Tim Davis, managing director of PACE Dimensions, outlines some key travel and hospitality trends that businesses need to be aware of to successfully recover and compete.
Demand for travel and hospitality is returning, and bookings for the upcoming summer season continue to look positive despite the operating environment continuing to be uncertain. However, this unpredictable environment has led to new trends and consumer attitudes that are impacting the industry’s recovery. Businesses must create strategies that take advantage of the opportunities, while also building resilience against potential disruptors, increased competition, and further unforeseen events in this landscape.
There are several new trends that businesses need to be aware of, and understand how they may evolve, in order to successfully recover and compete.
The places and spaces where people traditionally used to meet and stay are changing, and with the lines between business and leisure travel blurring, the purpose of travelling to city centres is shifting. As acceptance of hybrid working grows and the size of corporate offices shrink, businesses are recognising a growing need to foster engagement and internal relationships. As a result, brands are slowly beginning to create multipurpose spaces to combine retail, meeting/workspaces, hotels and offices to truly address the needs of people coming together. This will inevitably change the way towns and cities are planned.
Luxury versus economy accommodation
City centres have been disproportionately impacted by the barriers to international travel caused by the pandemic, especially the luxury and upscale hotels located in these areas. According to data from CBRE, approximately 3.8 per cent of luxury hotel properties in the US were closed at the end of Q3 2021, compared to a closure rate across all hotels of just 2.5 per cent. This upper end of the sector has taken longer to recover.
On the other hand, economy and limited service, midscale properties have recovered faster, in part due to the demand from blue-collar workers making essential travel, whilst other travellers took time to re-build confidence. Of course, the low cost, low risk element of a booking also comes into the equation here.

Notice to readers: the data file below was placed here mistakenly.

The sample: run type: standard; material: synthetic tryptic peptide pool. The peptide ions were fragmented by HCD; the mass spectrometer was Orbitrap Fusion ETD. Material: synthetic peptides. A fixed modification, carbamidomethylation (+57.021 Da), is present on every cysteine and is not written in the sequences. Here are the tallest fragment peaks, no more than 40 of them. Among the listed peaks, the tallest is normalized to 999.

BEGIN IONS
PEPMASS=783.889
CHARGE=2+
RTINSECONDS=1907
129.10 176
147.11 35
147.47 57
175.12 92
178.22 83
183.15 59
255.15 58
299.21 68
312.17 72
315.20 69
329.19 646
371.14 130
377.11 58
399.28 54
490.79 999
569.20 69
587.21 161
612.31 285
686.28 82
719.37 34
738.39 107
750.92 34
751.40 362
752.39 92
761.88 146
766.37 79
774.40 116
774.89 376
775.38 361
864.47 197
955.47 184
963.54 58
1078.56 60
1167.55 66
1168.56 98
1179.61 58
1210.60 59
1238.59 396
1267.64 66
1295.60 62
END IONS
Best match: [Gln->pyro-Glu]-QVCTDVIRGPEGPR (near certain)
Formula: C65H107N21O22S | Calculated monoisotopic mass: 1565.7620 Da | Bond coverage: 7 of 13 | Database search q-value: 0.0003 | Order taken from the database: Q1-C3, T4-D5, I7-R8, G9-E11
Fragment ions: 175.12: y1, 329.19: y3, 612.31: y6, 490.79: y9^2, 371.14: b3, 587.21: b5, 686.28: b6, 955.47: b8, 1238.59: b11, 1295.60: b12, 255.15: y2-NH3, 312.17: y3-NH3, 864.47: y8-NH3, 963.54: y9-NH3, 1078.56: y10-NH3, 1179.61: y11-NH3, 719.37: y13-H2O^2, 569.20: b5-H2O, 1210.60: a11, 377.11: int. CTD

The competitive landscape is shifting due to changing buying behaviour and demands. On top of this, rising digitalisation – accelerated by the pandemic – is intensifying competition by increasing and simplifying consumer choice. The implications are profound for companies. There is an urgent need to differentiate to appeal to consumers, and to develop strategies to build market leadership while also mitigating disruption from digital natives who are uncoupling supply.
Businesses need to be part of a strong brand, or they will lose visibility. More independent hotels will begin to operate under brands, and new hotels are more likely to be built under pre-established brand houses as they offer a safer guarantee of return for investors.
Choice and personalisation
Now exposed to more choices across the rest of the retail and commerce environment, consumers don’t want pre-bundled and fixed packages, but greater flexibility and control over options and choices. It is important to today’s consumers to be able to get exactly what they want and pay for what they value. Businesses can recover stronger by providing more options to better meet the specific needs of individual consumers. Industry norms of offering rooms defined by bed type alone, are no longer enough.
Impact of suppressed occupancy
With fewer standalone corporate head offices in response to widespread hybrid working, demand for shared facilities and hospitality is increasing and brings positive pressures to the industry. The overall suppressed occupancy trend across the industry means that businesses need to find different models for making money more profitably. This includes maximising revenue per stay at every opportunity. For many businesses, this means supplying a broader range of products and services to customers and selling more of this before and during travel and stays.
Scale and penetration
Brands must either have scale or penetration and be either be a big player or achieve deep penetration in their core market. Those in the middle ground, or who have neither, risk being bought, consolidated or disappearing.